Art has never been separate from politics, or indeed from life. The Art Turning Left: How Values Changed Making 1789-2013 exhibition drives that message home.
It brings together pieces from the French Revolution, the Russian Revolution, France during May 1968 and right up to modern day movements of resistance and revolt and everything in between.
The coherence of the exhibition does not lie in the outward assembly of the art. Here for example, you will find Jacques-Louis David’s painting The Death of Marat (1793) alongside an Art and Soccer (1986) television installation from the Zvono Group of Bosnia and Herzogovina.
Rather, this extraordinarily diverse collection is organised through a series of provocative questions, such as “Is the identity of the artist more important that the artwork itself?” “How can art infiltrate everyday life?” “Can pursuing equality change how art is made?” and so on.
Art interacts with social movements, national liberation struggles, community protests, revolts and revolutions in many different ways.
In the photomontage and prints of the constructivists Rodchenko and El Lissitzky, celebration of the socialist revolution mixes with a conceptual belief in the humanisation of technology.
In the May 68 section, the posters of the Atelier Populaire workshop testify to the democratic creativity of a revolutionary moment. It emerged from a spontaneous meeting of art students and protesters at the Ecole des Beaux Arts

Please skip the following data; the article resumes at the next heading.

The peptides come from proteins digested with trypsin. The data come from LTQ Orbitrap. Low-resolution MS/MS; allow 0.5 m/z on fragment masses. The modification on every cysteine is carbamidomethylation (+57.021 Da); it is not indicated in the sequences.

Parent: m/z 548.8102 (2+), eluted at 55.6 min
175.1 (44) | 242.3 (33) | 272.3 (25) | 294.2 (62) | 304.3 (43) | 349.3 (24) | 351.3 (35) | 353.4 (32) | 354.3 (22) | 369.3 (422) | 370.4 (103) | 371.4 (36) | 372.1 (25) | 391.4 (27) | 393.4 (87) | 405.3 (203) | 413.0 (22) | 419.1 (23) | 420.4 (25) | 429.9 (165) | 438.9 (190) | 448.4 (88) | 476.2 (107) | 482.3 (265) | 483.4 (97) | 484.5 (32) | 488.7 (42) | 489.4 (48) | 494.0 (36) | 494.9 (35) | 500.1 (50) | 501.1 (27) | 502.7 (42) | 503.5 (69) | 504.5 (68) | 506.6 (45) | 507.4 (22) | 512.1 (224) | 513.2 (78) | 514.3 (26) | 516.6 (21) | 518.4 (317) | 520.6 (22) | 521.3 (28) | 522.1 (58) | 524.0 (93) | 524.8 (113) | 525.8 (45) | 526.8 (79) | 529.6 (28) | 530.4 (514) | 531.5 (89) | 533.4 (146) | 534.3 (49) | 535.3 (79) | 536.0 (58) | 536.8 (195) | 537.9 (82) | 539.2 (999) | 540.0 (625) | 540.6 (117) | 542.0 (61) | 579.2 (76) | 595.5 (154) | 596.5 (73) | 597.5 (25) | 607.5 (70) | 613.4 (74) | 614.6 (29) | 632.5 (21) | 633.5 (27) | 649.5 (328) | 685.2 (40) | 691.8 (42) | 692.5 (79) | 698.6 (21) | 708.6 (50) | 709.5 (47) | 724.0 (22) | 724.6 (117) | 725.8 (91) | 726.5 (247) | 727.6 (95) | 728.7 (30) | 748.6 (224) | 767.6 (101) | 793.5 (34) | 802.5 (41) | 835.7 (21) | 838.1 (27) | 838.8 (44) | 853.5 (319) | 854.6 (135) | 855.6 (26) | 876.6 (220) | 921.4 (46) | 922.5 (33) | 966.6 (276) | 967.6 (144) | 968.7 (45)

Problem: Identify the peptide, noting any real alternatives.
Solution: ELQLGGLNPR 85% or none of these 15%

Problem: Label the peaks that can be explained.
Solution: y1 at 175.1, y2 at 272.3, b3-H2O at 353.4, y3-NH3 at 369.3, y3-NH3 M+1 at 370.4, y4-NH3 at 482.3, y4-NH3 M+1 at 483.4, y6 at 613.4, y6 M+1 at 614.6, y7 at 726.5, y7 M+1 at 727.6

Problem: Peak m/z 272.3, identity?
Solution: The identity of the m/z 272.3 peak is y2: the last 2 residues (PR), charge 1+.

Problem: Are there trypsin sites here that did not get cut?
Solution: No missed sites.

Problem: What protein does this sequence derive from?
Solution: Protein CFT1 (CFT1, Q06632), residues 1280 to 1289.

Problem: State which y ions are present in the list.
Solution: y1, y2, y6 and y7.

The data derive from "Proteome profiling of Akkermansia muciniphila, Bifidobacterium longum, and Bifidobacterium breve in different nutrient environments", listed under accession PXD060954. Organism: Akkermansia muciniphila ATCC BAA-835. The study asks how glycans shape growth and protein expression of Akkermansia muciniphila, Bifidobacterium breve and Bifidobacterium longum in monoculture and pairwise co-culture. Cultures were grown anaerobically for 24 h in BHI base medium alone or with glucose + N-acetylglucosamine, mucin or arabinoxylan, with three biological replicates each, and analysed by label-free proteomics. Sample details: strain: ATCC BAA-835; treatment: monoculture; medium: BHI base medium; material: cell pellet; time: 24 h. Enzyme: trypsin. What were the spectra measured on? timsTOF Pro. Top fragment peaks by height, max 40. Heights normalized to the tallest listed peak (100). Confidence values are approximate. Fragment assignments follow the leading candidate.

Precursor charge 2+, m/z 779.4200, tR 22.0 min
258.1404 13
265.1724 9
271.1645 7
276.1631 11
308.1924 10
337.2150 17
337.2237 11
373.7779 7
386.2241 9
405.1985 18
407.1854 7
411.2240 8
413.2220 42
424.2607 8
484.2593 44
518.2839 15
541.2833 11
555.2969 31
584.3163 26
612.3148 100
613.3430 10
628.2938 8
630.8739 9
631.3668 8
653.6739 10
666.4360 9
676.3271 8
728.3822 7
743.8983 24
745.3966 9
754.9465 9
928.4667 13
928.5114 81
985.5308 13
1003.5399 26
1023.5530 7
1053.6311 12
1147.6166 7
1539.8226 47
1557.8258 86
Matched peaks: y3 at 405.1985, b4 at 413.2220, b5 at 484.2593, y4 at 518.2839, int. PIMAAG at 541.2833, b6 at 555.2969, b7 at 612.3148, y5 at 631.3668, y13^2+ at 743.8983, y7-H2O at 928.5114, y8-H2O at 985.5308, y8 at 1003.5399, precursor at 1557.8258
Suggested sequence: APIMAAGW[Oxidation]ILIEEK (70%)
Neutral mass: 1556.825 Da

The works of the Spanish Equipo Group established in Paris, 1957 show the values of rationalism and anti-individualism that are points of return for the successive generations of left-wing artists on display.
So also does the piece Collective Operation from the first Congress of Free Artists held in Italy in 1956, which shows artists merging their individual efforts into a single work.
Similarly the works of the US feminist Guerrilla Girls who in 1985 asked “Do women have to be naked to get in to the Met. Museum?” were produced as an anonymous collective.
A photographic commentary on the disaster of war by Bertolt Brecht is placed alongside a small Brechtian theatrical installation. Art of the movement is also displayed in the work of Walter Crane, the socialist illustrator, cartoonist and designer of grand old trade union banners.
Running through the exhibition are the questions of the value and purpose of artistic production. The Arts and Crafts movement inspired by the work of William Morris presents one answer—that art should be a salvation from the degradation of life under capitalism, a “redemption from slavery”.
The continuation of that idea is shown in the German Workers Council for Art movement in Germany, from the Bauhaus movement that came after and in the Productivist art of Liubov Popova in the 1920s in Russia.
The sheer range of this exhibition is breathtaking—and the relationship between art and revolts against capitalism is striking.
Art Turning Left: How Values Changed Making 1789-2013 Tate Liverpool until 2 February, £8.80/£6.60 www.tate.org.uk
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